Of my friends, only John Crockett felt no immediate relief over Munich; following communist opinion, and naturally pessimistic, he thought our hope false. Colin and I had agreed that there were no good courses of action open to us, all the alternatives being bad, but he would fight, he said hopelessly, if war came. Jack thought the situation like that of 1914 again; he would not fight in an imperialist war against German workers, with no guarantee of better conditions at the end. I was swayed by every opinion, and held none firmly for long. James alone (he had reached England some weeks after me) seemed to be untouched by the paralysis of horror that in one way or another page 334affected us all — he felt the horror, but did not allow it to inhibit him; facing it, he still felt free to act. He hoped to return to north-west China by way of Russia and the Turk-Sib Railway, but first wanted to write the novel he had in mind — I think it was well worked out — a contemporary novel conceived perhaps in the light of Malraux's La Condition Humaine.

John Crockett had left before my return to the Abbey. He had found a good room in town, looking onto the trees of quiet Camden Square, among people he liked. He was painting alone in the house all day long, and in the evening dancing with a ballet group. The Abbey had somehow helped to free him. He, Colin, Jack, Leonie too, were all continuing the world. One must go on, trotzdem, in spite of everything.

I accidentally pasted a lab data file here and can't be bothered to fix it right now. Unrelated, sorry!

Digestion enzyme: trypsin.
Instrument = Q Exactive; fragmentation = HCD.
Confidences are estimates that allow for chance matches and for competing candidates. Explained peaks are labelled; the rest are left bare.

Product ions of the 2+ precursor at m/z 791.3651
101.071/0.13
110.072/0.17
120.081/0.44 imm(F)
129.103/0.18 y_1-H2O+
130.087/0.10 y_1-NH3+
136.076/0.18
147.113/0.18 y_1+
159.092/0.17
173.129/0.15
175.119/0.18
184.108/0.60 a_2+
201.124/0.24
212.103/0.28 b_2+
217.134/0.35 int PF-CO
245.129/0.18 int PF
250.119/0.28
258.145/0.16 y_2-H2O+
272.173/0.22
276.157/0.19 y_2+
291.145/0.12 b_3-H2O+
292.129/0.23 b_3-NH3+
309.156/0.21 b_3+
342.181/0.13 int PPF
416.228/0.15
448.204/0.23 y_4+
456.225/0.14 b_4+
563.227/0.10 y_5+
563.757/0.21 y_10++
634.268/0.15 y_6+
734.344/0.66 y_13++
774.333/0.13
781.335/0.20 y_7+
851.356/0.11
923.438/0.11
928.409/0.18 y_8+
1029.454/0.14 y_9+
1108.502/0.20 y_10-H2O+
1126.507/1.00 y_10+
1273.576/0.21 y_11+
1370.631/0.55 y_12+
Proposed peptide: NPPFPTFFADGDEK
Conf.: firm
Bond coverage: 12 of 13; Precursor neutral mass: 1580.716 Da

The school moved at last early in December. We had thought we could never leave Lissie's white curved room. It seemed filled with the air of so many lives, its every detail meant so much to us, its charm assuaged us. It above all was the Abbey. Grayshott was a different world.

We could not have moved at a worse time. The weather was very cold. The servants engaged did not turn up, so that Lissie and the girls had to do all the cooking and housework; besides, Lissie feared that no servants would stay in so isolated a house. The water supply from springs down the valley was not working properly and we were short of water; as the weather grew colder, the pipes threatened to burst. The kitchen stove proved too small, and was very slow at boiling kettles; after ten days, the children were getting fed up with late meals of one course only — those most of all who had to get up early and struggle with the stove. Then it began to snow; three inches surrounded the house one day, six inches the next; it lay for ten days. Most of the children went home for Christmas, but we were still about ten in all, so that Lissie had no respite. When the children started coming back, before new year, servants arrived at last, and well after the new year a secretary. The school soon returned to normal, to the normal of its new home. But there were still not enough children. Would it be able to pay its way?

About six weeks after I got back to England, there was bad news of Lel. Her relations with my father had become very page 335difficult again, which made her nervous and ill, so much so that a fresh abscess had formed in her old wound. She decided that she must return to London to the doctors who knew her, McCarron and Hunter; she asked Mary to consult them. It seemed that her recovery had been only apparent, and that she was now seriously ill again. I foresaw a recurrence of the same desperate round, with little hope of her getting better in the end. I was afraid for her, and apprehensive for myself: I would have to give myself up to looking after her once more, indefinitely. If there was clear hope of her recovering, well and good. But what hope could there be with the doctors who had failed before, as it was now clear they had?